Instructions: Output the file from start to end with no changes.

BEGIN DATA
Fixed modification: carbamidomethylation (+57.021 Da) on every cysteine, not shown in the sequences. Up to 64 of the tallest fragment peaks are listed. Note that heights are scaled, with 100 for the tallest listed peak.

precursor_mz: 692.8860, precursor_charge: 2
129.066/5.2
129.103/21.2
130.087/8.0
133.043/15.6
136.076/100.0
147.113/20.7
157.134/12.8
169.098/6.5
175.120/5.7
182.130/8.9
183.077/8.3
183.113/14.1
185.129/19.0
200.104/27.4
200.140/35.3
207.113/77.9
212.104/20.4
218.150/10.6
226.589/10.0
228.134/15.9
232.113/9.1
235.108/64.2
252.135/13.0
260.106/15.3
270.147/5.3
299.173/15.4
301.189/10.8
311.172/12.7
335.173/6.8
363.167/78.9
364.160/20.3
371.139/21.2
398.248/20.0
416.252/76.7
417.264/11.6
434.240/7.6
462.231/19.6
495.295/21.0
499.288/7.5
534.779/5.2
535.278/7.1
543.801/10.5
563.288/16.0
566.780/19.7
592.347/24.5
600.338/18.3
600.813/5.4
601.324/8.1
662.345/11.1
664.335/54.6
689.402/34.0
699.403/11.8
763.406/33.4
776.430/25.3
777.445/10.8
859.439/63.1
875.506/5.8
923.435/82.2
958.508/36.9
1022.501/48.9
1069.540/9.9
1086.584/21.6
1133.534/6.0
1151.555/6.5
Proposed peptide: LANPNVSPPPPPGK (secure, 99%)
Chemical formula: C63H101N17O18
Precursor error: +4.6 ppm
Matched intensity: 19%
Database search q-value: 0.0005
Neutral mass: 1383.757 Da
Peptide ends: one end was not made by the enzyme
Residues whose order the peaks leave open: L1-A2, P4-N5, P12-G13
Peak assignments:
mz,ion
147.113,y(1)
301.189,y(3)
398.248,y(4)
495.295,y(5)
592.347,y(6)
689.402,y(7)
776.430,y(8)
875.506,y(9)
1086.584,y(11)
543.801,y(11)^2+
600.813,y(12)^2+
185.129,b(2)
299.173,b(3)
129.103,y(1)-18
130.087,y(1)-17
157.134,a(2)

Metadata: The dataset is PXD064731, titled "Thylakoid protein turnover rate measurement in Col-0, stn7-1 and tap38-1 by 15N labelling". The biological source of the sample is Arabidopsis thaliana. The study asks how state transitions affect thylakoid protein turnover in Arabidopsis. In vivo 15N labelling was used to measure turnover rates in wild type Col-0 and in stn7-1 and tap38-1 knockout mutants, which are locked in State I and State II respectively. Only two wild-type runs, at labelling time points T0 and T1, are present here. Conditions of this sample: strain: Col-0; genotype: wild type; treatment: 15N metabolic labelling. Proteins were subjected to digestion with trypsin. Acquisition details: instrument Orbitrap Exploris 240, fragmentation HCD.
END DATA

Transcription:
Fixed modification: carbamidomethylation (+57.021 Da) on every cysteine, not shown in the sequences. Up to 64 of the tallest fragment peaks are listed. Note that heights are scaled, with 100 for the tallest listed peak.

precursor_mz: 692.8860, precursor_charge: 2
129.066/5.2
129.103/21.2
130.087/8.0
133.043/15.6
136.076/100.0
147.113/20.7
157.134/12.8
169.098/6.5
175.120/5.7
182.130/8.9
183.077/8.3
183.113/14.1
185.129/19.0
200.104/27.4
200.140/35.3
207.113/77.9
212.104/20.4
218.150/10.6
226.589/10.0
228.134/15.9
232.113/9.1
235.108/64.2
252.135/13.0
260.106/15.3
270.147/5.3
299.173/15.4
301.189/10.8
311.172/12.7
335.173/6.8
363.167/78.9
364.160/20.3
371.139/21.2
398.248/20.0
416.252/76.7
417.264/11.6
434.240/7.6
462.231/19.6
495.295/21.0
499.288/7.5
534.779/5.2
535.278/7.1
543.801/10.5
563.288/16.0
566.780/19.7
592.347/24.5
600.338/18.3
600.813/5.4
601.324/8.1
662.345/11.1
664.335/54.6
689.402/34.0
699.403/11.8
763.406/33.4
776.430/25.3
777.445/10.8
859.439/63.1
875.506/5.8
923.435/82.2
958.508/36.9
1022.501/48.9
1069.540/9.9
1086.584/21.6
1133.534/6.0
1151.555/6.5
Proposed peptide: LANPNVSPPPPPGK (secure, 99%)
Chemical formula: C63H101N17O18
Precursor error: +4.6 ppm
Matched intensity: 19%
Database search q-value: 0.0005
Neutral mass: 1383.757 Da
Peptide ends: one end was not made by the enzyme
Residues whose order the peaks leave open: L1-A2, P4-N5, P12-G13
Peak assignments:
mz,ion
147.113,y(1)
301.189,y(3)
398.248,y(4)
495.295,y(5)
592.347,y(6)
689.402,y(7)
776.430,y(8)
875.506,y(9)
1086.584,y(11)
543.801,y(11)^2+
600.813,y(12)^2+
185.129,b(2)
299.173,b(3)
129.103,y(1)-18
130.087,y(1)-17
157.134,a(2)

Metadata: The dataset is PXD064731, titled "Thylakoid protein turnover rate measurement in Col-0, stn7-1 and tap38-1 by 15N labelling". The biological source of the sample is Arabidopsis thaliana. The study asks how state transitions affect thylakoid protein turnover in Arabidopsis. In vivo 15N labelling was used to measure turnover rates in wild type Col-0 and in stn7-1 and tap38-1 knockout mutants, which are locked in State I and State II respectively. Only two wild-type runs, at labelling time points T0 and T1, are present here. Conditions of this sample: strain: Col-0; genotype: wild type; treatment: 15N metabolic labelling. Proteins were subjected to digestion with trypsin. Acquisition details: instrument Orbitrap Exploris 240, fragmentation HCD.